The following is a cost estimate report of HR 22 released by Congressional Budget Office as requested by the House Committee on Oversight and Government Reform. The pdf version (with chart) can be found here
H.R. 22 would authorize the United States Postal Service (USPS) to make payments forretirees’ health insurance premiums from the Postal Service Retiree Health Benefits Fund (PSRHBF) for fiscal years 2009 through 2011. Under current law, funds in the PSRHBF are not available for spending until fiscal year 2017.
CBO estimates that enacting the bill would result in on-budget costs of about $5 billion and off-budget savings of $2.5 billion over the 2009-2019 period. (Cash flows of the Postal Service are classified as off-budget, while the PSRHBF is an on-budget account.) Combining those effects, CBO estimates that the net cost to the unified budget of enacting H.R. 22 would be about $2.5 billion over the 2010-2019 period. All of those effects reflect changes in direct spending. H.R. 22 would not affect revenues.
H.R. 22 contains no intergovernmental or private-sector mandates as defined in the Unfunded Mandates Reform Act (UMRA) and would not affect the budgets of state,local, or tribal governments.
ESTIMATED COST TO THE FEDERAL GOVERNMENT
The estimated budgetary impact of H.R. 22 is shown in the following table. The costs of this legislation fall within budget function 370 (commerce and housing credit).
BASIS OF ESTIMATE
CBO assumes that H.R. 22 will be enacted before the end of fiscal year 2009. The billwould authorize the Postal Service, over the 2009-2011 period, to shift payments for retirees’ health insurance premiums from the off-budget Postal Service Fund to the PSRHBF, an on-budget account established by the Postal Accountability and Enhancement Act (Public Law 109-435) to prefund retirees’ health benefits. Under current law, funds in the PSRHBF are not available to the USPS for retirees’ health costs until fiscal year 2017.
CBO estimates that the government’s payments for retirees’ health insurance premiums will be about $2.0 billion in 2009, $2.2 billion in 2010, and $2.5 billion in 2011. Thus,the legislation would increase spending from the on-budget PSRHBF by $6.7 billion over the 2009-2011 period.
CBO expects that savings to the Postal Service Fund would be less than $6.7 billion over the same period. We expect that lowering the health care expenses of the Postal Service Fund by $2 billion or more annually would cause the agency to modify its efforts to reduce other spending near the end of fiscal year 2009 and in future years. Faced with an imbalance of receipts from postal customers and operational costs, the Postal Service has made significant efforts to reduce spending in recent years and is expected to continue to do so.
Early in 2009, the Postal Service announced plans to cut spending by $5.9 billion over the 2009-2010 period. Just a few months later in response to worsening financial conditions, the agency accelerated the cost-cutting program and aimed to cut $5.9 billion in 2009 alone. CBO expects that eliminating a $2 billion expense would lead the agency to alter its cost-reduction program by cutting spending less aggressively than it would without the legislation. Consequently, enacting this legislation would increase net postal outlays relative to current law.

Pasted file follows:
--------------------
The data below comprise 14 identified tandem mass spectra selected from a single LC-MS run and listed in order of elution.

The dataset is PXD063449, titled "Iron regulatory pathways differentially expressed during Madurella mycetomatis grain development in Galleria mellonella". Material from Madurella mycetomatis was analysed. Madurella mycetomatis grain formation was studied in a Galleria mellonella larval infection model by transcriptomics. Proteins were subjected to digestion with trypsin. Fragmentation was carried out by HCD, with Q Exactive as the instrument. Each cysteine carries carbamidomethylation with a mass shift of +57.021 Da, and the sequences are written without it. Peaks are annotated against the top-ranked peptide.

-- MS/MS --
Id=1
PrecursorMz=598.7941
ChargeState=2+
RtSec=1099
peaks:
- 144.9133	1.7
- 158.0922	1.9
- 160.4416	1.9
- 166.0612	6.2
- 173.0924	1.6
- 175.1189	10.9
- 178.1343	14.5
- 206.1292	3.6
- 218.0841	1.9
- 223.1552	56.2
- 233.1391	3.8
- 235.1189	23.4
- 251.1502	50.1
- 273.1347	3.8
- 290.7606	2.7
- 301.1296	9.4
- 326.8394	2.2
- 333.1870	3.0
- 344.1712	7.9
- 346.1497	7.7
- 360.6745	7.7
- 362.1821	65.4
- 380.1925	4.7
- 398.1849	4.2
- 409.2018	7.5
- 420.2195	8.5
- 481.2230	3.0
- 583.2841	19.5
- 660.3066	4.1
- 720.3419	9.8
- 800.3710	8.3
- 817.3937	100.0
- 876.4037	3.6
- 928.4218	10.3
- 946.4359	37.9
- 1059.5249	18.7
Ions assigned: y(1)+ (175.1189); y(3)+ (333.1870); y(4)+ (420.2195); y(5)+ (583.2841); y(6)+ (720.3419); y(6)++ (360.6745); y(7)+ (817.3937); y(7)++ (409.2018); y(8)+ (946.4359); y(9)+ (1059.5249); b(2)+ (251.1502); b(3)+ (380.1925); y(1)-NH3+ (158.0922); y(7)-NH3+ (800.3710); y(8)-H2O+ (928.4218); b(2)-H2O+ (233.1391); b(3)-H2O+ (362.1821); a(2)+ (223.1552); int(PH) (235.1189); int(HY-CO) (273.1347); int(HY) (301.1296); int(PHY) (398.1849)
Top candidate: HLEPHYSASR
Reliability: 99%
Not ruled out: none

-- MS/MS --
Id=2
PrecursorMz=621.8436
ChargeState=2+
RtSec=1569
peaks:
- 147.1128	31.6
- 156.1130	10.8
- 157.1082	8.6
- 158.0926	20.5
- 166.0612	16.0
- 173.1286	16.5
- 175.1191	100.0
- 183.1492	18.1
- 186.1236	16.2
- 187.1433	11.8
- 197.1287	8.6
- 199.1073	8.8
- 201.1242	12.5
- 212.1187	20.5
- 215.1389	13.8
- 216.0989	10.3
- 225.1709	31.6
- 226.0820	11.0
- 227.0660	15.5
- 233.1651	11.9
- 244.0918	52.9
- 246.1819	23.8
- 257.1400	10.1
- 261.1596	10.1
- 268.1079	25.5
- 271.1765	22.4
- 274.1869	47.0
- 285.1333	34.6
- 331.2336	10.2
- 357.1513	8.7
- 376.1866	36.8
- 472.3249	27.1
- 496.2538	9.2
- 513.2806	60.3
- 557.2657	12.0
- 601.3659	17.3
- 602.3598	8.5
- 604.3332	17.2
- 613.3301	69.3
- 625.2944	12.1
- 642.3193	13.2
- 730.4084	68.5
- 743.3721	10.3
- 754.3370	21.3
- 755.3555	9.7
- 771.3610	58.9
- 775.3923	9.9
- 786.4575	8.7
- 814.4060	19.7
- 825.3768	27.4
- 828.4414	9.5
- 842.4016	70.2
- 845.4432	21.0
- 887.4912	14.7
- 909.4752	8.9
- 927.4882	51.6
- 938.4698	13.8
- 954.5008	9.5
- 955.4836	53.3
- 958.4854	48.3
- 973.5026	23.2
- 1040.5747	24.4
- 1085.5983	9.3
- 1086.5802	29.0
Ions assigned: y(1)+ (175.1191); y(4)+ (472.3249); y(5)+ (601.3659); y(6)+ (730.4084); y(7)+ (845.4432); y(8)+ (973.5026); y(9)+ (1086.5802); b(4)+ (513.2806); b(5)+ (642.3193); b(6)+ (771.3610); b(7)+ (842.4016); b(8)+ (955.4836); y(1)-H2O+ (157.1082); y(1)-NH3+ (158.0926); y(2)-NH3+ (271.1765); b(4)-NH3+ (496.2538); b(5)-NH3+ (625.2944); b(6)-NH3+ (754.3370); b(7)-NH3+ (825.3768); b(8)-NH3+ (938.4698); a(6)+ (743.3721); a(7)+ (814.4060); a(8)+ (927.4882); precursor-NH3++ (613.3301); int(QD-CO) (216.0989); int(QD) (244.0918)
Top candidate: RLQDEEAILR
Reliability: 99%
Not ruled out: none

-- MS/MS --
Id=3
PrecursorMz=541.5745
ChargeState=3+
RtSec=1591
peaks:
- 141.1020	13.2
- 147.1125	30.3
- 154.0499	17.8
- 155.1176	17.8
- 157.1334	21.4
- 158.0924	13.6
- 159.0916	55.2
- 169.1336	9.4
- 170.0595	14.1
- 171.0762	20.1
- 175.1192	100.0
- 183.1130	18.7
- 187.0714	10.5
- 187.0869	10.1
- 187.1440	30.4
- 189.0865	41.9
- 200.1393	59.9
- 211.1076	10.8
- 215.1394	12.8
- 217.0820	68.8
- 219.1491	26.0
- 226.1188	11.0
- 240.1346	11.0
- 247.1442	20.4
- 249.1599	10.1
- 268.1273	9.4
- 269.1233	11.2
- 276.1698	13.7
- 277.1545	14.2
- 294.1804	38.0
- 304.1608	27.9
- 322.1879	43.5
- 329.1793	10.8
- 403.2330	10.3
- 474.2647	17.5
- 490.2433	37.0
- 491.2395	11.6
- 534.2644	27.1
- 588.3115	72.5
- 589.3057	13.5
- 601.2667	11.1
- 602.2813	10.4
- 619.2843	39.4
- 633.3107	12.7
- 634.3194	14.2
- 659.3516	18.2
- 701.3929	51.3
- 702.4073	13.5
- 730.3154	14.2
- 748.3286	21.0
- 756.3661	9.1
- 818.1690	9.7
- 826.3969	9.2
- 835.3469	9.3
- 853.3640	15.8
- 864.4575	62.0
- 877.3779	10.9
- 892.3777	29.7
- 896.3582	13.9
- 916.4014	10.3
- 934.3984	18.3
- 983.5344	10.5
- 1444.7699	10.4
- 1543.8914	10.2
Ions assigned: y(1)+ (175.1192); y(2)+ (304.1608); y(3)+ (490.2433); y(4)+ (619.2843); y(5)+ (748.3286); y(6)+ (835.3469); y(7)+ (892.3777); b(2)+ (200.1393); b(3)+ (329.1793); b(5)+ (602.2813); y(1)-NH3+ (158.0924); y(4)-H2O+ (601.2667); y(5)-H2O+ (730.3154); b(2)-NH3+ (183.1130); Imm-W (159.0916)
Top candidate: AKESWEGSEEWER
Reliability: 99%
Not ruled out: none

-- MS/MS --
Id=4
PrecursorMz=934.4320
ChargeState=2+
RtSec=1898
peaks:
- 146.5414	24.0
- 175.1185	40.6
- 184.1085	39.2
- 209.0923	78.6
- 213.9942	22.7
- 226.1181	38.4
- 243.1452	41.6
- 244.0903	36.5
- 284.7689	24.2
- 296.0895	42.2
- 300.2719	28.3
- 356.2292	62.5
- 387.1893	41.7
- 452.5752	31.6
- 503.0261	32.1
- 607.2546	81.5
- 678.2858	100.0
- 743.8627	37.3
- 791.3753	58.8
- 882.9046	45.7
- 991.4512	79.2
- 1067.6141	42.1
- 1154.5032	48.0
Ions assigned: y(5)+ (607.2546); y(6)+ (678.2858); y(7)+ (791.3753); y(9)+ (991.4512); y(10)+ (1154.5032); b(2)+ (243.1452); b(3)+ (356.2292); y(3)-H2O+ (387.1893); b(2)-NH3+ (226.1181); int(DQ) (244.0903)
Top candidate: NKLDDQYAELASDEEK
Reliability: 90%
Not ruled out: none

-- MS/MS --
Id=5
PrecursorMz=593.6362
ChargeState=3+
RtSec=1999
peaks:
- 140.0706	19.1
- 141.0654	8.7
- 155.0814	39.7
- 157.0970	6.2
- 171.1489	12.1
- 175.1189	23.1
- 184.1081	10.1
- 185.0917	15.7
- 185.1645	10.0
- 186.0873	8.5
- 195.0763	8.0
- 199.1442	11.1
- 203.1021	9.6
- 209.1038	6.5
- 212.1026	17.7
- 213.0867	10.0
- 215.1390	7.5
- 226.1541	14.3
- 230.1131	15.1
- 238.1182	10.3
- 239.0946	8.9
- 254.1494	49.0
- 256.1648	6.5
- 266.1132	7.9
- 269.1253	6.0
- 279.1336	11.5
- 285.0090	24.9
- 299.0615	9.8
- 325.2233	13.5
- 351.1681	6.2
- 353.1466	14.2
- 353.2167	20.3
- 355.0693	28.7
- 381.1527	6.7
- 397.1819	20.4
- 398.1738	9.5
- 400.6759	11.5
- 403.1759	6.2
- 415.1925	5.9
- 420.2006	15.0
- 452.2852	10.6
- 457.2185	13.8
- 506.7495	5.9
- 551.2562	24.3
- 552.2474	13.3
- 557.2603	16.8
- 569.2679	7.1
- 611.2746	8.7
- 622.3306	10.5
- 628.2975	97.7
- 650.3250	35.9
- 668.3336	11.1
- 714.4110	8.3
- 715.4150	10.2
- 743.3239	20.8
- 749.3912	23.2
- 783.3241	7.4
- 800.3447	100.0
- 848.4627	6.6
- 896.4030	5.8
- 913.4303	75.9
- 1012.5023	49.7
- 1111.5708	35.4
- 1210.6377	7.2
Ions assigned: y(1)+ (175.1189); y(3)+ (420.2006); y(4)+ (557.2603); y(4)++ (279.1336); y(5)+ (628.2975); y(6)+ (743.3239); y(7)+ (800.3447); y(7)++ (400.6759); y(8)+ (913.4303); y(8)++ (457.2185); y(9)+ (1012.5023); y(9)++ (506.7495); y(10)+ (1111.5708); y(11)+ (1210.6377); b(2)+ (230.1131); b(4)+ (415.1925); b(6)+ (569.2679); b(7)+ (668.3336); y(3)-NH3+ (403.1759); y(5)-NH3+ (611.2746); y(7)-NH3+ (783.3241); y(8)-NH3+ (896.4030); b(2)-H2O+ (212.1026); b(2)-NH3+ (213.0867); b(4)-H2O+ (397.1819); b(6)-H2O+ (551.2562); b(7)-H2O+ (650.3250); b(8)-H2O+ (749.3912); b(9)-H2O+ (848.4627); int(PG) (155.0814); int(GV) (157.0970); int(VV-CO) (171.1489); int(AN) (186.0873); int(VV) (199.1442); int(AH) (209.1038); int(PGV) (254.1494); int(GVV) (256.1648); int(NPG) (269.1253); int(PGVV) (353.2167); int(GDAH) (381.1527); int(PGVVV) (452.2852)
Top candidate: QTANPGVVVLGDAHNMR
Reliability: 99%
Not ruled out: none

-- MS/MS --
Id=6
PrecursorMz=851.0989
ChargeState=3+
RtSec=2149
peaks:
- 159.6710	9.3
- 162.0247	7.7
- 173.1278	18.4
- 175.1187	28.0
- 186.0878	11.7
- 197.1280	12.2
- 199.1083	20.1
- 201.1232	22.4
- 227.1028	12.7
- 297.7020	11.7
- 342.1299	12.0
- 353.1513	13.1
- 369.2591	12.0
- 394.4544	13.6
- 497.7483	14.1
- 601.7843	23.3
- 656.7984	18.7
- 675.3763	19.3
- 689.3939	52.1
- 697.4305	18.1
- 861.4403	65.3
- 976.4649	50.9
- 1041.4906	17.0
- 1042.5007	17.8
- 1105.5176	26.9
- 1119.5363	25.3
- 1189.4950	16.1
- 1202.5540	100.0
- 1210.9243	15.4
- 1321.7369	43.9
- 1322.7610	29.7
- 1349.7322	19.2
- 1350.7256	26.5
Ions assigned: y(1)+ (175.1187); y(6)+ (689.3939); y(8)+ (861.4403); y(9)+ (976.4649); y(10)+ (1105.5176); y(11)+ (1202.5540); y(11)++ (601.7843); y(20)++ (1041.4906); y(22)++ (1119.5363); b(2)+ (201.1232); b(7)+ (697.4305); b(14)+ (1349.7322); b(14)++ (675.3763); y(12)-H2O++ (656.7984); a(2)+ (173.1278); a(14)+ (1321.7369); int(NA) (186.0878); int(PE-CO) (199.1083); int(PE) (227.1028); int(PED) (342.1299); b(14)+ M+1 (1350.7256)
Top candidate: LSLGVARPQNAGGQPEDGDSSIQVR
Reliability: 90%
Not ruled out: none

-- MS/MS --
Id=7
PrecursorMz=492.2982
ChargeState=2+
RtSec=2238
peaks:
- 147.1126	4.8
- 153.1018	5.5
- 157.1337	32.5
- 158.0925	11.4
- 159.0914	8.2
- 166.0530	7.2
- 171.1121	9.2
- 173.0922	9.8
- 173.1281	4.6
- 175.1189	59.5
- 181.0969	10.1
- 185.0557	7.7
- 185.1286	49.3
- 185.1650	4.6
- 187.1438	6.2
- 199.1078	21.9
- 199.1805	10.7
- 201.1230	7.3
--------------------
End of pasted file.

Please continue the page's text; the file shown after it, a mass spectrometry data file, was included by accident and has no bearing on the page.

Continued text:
CBO estimates that the increase in net USPS outlays in 2009 would be relatively small because most of the fiscal year will have elapsed by the time the legislation is enacted and because the agency’s financial condition is precarious. We expect that changes to the USPS’s cost-cutting plan would become noticeably larger in 2010 and 2011. We estimate that the increase in net USPS outlays in 2010 and 2011 would be about half of the government’s payments for retirees’ health insurance premiums for those years—about $1 billion in each year. (In fiscal year 2008, on a cash basis, the Postal Service reported
expenses of $78.6 billion.) On balance, CBO estimates that enacting H.R. 22 would increase spending (for the unified budget) by $200 million in 2009 and by about $2.5 billion over the 2009-2011 period.
H.R. 22 would have budgetary effects after 2016, but CBO estimates that those changes would have no net impact on unified budget totals. Public Law 109-435 requires the Postal Service to make annual amortization payments for retirees’ health benefits into the PSRHBF beginning in 2017. Because the bill would reduce payments into the PSRHBF from 2009 to 2011, interest earnings of that fund would be lower. Thus, the annual amortization payments would be higher than expected under current law. Based on information from the Office of Personnel Management, CBO estimates that the increase in payments would be $550 million in each year, beginning in 2017. However, because those payments are intragovernmental transfers, increased spending from the PostalService Fund would be offset by increased receipts into the PSRHBF, so there would be no net effect on the unified budget.
INTERGOVERNMENTAL AND PRIVATE-SECTOR MANDATES
H.R.22 contains no intergovernmental or private-sector mandates as defined in UMRA and would not affect the budgets of state, local, or tribal governments.